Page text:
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The hood is spacious and adjustable so that it can be made to follow your head movements. The cut is generous enough for a helmet but I’m not a climber myself so I haven’t tried so far. It also has a brim stiff enough to block wind and rain while still providing ample peripheral vision. The drawstrings are minimal, saving weight and clutter.

The zipper pullers are large enough to grab them while wearing thin or waterproof gloves, but I suspect winter gloves and especially mitts might give some problems. Then again, you’d probably be wearing a different coat in such weather conditions.

Fit

The fit can be summarized in one word: generous. Granted, I’m not a big guy but with 1,78m at 70kg the sleeve length is spot on. However, the body size originally was a little… big, hence the trip to the tailor. Now it sits perfectly on my hips with more than enough room to layer up underneath. The shoulder width is still a bit excessive but this also creates freedom of movement and room for layers without becoming annoying in the armpits so I’ll just say it’s a double-edged sword. Luckily, the cut is not annoying while wearing a pack (which I do almost every single day). Sometimes, a generous cut leaves too much excess fabric in the armpits, which bungles up while wearing a backpack or load-bearing equipment. This has not happened so far, which is good.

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Details

As far as functional trekking and outdoor jackets go, this is a very clean and minimalistic one so its details are few but well placed. No Velcro sleeve cuff adjusters here, just a slightly stretchy ending just tight enough to block winds but wide enough for thin gloves when needed. The Napoleon pockets have a mesh inner, so they can double as core ventilation ports when necessary. The main drawstrings of the hood lead to the inside so they don’t clutter the outside of the jacket. Finally, the zipper is designed to allow opening with one hand. That means it doesn’t lock very well in its fully closed position, which is annoying to some but a godsend to others (cyclists and climbers mostly) – don’t be afraid; it doesn’t come down on its own.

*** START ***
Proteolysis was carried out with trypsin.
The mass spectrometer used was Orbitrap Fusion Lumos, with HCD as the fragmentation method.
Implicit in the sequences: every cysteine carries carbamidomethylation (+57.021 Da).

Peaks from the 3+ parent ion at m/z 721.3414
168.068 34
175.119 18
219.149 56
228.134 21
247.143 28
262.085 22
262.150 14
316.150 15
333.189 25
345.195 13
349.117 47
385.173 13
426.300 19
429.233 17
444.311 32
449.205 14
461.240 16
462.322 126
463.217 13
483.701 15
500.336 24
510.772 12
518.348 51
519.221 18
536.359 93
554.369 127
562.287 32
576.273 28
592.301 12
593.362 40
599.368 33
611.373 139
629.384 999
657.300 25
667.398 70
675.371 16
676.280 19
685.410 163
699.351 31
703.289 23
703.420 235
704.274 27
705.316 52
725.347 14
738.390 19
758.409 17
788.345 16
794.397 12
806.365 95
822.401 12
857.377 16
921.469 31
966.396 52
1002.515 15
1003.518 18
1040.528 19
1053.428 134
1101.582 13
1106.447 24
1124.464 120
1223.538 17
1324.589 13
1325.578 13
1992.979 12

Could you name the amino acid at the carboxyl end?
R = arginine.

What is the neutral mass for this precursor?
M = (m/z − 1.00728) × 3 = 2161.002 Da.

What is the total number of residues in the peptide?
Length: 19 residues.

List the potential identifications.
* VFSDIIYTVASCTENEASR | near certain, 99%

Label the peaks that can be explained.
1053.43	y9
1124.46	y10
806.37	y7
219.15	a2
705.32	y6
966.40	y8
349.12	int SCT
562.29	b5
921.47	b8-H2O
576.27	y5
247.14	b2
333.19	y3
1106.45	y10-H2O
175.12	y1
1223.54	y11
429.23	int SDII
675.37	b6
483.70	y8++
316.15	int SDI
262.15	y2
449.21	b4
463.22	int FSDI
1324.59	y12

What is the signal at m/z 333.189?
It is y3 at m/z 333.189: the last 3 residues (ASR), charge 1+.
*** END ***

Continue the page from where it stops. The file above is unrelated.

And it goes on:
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Usage

Being a shell jacket its primary purpose is to block the elements. It does so very well: it’s extremely resistant to moisture for a non-laminated jacket and it’s a quite capable windblocker. Due to the grid fleece on the inside it is able to give some warmth but don’t expect the world: due to circumstances I have worn this in a stationary position in cold, wet and windy conditions (+/- 5 degrees Celsius, not compensated for wind-chill) with just a tee underneath and it wasn’t pleasant… The upside was that even then I remained dry, meaning it is able to shed water even when worn directly on the skin. I intend to use it quite a bit this year: it has been the only (and I do mean only) shell jacket I’ve worn the last month in extremely varying conditions including quite heavy rain, and it hasn’t let me down once. It positively surprised me on a number of occasions, which is good. Its real test will come later this year, when I intend to go cabin trekking in the Slovenian Alps.

 

Pros

Beautifully simple

Attention to detail

Quite windproof

Extremely water-resistant

Well-placed details

Adjustable and roomy hood

 

Cons

Original fit off for me

No internal drawstring at hem

 

Overall

Overall this is a great jacket with only one major drawback that might not even be an issue for other people – its fit. After a bit of customization it has been greatly improved and now it’s one of my favorite jackets. Even more than my Fjällräven Keb Jacket it’s a jacket suitable for almost any situation and weather condition. Its water-repellent ability is the best I’ve ever seen in a non-waterproof jacket, and due to the taping the seams don’t diminish that. It has a nice clean look, which delivers on the streets as well as in the mountains. Thanks to a minimal amount of very well placed and thought-out details it performs extremely well without a large amount of clutter.

 

Further reading

www.arcteryx.com

http://www.backcountry.com/arcteryx-acto-mx-hooded-fleece-jacket-mens

http://thegemsstock.com/arcteryx-acto-mx-hoody-review